In 2012, my mum attempted to take her own life.
Her depression and anxiety got too much for her. It left me shaken and scared for the future. The whole situation scared me: The public health system we were in was even scarier. The supports and interventions just weren’t helping her and life was getting overwhelming. I can see why Mum was struggling, but was there anything that would help her to get her out of the deep dark hole she was in?
I want what is best for my Mum and if something like this could happen so quickly while she was so young, what could happen when she was 65+? I mean, there is nothing I can do right now to change the mental health system, and after the scars it left would I be able to?
She is well now, but I want to make sure she gets the best of care when we want it. Now I have set my sights on improving the next port-of-call in her journey — aged care.
I talk to so many of my friends about how they have difficulty finding care for their grandparents who have dementia. Or if they have parents who need more support they can’t get the continual support they need to keep them at home. Is aged care broken?
With anxiety and depression being a strong precursor to developing dementia, what would the future hold for my Mum? In 20 or 30 years time, would I be able to get her the support she needs to stay in his own home? Or would I be able to care for her while still being a business owner, a partner, a mother, and a friend?
Looking at the way the system is developing and the trends of the workforce I get scared. Less than 1 in 5 workers are under 35 … not that big a deal right? Well it is when you see that the workforce is ageing significantly faster than any other industry — median age is 48+ and continuing to get older, well above the median Australian age of 37.7 (Department of Health and Ageing, 2012).
In 5–10 years time the bulk of our workforce is going to retire (or at least is planning on it). Does this future leave us with the executives, the managers, the frontline staff to support each other, and the people they care for? Do we have the workers who are passionate about aged care? Is there enough age diversity to drive innovation and build cultural knowledge? Are all age groups being involved in problem solving for the future?
We need more workers. We need more passionate stories. We need future leaders to step up and help heal the system. We need new initiatives, we need to trial new ways of thinking.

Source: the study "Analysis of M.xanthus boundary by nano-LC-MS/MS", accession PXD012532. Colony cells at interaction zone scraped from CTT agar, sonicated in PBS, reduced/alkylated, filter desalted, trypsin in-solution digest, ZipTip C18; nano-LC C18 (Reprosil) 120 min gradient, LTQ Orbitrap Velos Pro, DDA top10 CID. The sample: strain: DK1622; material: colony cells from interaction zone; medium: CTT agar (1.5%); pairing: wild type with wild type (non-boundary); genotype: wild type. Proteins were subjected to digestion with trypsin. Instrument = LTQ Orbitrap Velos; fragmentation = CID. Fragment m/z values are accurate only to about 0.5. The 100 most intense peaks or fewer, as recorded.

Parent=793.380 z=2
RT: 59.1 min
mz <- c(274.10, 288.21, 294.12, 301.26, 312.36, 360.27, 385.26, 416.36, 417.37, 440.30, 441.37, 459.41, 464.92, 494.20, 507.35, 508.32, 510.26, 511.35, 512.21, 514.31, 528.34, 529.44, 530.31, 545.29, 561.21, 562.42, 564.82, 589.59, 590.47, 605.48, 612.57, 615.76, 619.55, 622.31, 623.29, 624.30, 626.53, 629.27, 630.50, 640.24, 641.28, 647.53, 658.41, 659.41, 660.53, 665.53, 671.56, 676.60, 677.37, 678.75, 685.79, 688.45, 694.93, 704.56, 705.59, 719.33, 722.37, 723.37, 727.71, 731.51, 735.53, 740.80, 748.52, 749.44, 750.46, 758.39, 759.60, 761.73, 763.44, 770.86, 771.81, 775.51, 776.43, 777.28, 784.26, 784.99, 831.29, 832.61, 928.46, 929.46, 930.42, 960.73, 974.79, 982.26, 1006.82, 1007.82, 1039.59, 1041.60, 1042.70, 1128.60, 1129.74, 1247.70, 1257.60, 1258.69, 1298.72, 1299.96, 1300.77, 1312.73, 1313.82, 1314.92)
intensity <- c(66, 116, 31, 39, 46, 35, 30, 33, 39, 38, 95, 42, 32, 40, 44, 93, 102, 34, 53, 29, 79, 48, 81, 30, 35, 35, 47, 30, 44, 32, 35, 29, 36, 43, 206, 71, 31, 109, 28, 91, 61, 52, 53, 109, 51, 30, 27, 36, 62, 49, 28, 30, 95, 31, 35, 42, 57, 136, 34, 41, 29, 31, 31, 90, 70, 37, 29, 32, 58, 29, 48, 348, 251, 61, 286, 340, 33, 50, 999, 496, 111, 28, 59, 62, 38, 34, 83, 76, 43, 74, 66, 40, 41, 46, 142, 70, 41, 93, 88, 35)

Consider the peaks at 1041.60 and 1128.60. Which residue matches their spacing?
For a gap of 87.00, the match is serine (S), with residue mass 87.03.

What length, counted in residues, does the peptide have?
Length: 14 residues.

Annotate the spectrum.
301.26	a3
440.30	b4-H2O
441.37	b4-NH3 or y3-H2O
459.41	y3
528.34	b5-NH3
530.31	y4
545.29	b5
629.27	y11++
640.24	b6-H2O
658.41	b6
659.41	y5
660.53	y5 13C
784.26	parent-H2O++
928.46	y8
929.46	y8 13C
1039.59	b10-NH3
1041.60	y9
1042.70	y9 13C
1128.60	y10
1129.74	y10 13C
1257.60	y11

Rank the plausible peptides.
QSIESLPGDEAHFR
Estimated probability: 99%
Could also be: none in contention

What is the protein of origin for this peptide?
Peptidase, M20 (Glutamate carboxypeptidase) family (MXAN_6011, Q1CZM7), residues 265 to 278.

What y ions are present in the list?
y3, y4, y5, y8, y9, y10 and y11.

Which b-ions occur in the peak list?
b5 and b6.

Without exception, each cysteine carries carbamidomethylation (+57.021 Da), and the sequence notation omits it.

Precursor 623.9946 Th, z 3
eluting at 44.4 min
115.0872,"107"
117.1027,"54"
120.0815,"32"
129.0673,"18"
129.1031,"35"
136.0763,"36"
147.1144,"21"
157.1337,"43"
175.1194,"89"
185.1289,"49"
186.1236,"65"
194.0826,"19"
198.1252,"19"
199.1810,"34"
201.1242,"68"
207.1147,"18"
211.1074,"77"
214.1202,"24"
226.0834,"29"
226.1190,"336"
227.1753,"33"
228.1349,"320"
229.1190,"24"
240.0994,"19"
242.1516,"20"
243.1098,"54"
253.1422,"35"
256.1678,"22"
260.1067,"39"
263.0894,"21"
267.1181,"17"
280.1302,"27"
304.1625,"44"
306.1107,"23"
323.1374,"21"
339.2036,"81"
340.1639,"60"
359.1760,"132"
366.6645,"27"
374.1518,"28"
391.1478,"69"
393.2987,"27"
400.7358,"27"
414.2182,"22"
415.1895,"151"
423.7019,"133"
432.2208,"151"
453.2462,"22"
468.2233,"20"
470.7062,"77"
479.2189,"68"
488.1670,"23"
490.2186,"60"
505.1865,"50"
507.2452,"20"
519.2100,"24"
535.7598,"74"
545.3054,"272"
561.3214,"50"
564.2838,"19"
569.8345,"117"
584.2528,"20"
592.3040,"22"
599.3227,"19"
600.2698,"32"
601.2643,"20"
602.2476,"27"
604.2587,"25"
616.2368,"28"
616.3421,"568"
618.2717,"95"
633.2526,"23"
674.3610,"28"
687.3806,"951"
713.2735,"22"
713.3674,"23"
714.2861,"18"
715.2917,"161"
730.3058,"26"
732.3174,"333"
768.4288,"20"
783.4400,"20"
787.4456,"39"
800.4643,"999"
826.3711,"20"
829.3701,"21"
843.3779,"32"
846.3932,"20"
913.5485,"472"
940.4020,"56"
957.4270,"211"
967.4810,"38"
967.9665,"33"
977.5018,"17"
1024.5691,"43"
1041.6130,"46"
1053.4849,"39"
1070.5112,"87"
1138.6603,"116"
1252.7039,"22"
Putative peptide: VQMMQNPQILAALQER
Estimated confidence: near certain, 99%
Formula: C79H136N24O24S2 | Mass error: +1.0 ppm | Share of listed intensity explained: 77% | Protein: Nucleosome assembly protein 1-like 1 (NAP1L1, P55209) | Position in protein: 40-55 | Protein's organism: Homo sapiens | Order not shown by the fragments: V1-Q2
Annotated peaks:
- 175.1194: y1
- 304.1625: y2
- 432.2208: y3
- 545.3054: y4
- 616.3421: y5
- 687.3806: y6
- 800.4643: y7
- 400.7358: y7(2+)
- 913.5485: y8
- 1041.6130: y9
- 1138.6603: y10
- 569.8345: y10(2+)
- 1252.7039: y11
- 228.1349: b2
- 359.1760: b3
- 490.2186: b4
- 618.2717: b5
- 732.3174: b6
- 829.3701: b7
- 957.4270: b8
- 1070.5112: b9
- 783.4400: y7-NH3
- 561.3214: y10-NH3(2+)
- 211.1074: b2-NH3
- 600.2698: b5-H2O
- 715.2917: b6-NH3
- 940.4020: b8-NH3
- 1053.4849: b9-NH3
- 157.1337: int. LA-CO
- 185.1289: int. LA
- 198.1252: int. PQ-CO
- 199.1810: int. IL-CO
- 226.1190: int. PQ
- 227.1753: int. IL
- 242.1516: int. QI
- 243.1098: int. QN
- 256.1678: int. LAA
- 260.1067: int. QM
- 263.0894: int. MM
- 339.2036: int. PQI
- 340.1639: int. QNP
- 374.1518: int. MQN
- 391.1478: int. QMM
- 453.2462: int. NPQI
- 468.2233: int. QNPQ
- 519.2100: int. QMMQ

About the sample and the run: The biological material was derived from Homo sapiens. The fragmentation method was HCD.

Government targets are for 800,000 aged care workers by 2025 and only 40,000 aged care workers are trained each year (CS&HISC, 2013). Will these trained workers continue to be retained by the industry? … Talking to aged care employers and their younger leaders, I’m scared they won’t. Are the Government or our Peak Bodies able to do this? They definitely can’t do it alone. Neither can I.
I get scared when I think about the difficulties that I will face when planning for my Mum’s care into the future. Will it be what she needs? Will it be delivered in a way that she wants? Or will we be left to struggle like many of the ‘Sandwich Generation’ does?
I am here to stare this problem in the face.
I am here to develop new ways to tackle the recruitment and retention of younger workers. We need to improve the workforce’s age diversity if we are to build an innovative and supportive industry.
I want to promote the emerging young leaders our future so desperately needs. It’s not going to be easy. There is an image issue, there are workplace problems, and the pay (for many) sucks. But there are so many opportunities to get this right. We need a place to talk and discuss how we can build a workforce where all ages are supported. Creating a vision for the future that works not only right now, but in 50 years time.
Let’s get our heads out of the sand and work together to build a better future together. Will you join me?
(Story retold with permission from my amazing mother)
CS&HISC. (2013) Time for Action. Retrieved 16 February, from http://www.cshisc.com.au/media/184810/CS_HISC_Position_on_industry_FAQs.pdf
Department of Health and Ageing. (2012). The aged care workforce 2012: Final report. Retrieved 22 June 2015, from https://www.dss.gov.au/sites/default/files/documents/11_2014/rdp004-nacwcas-report.pdf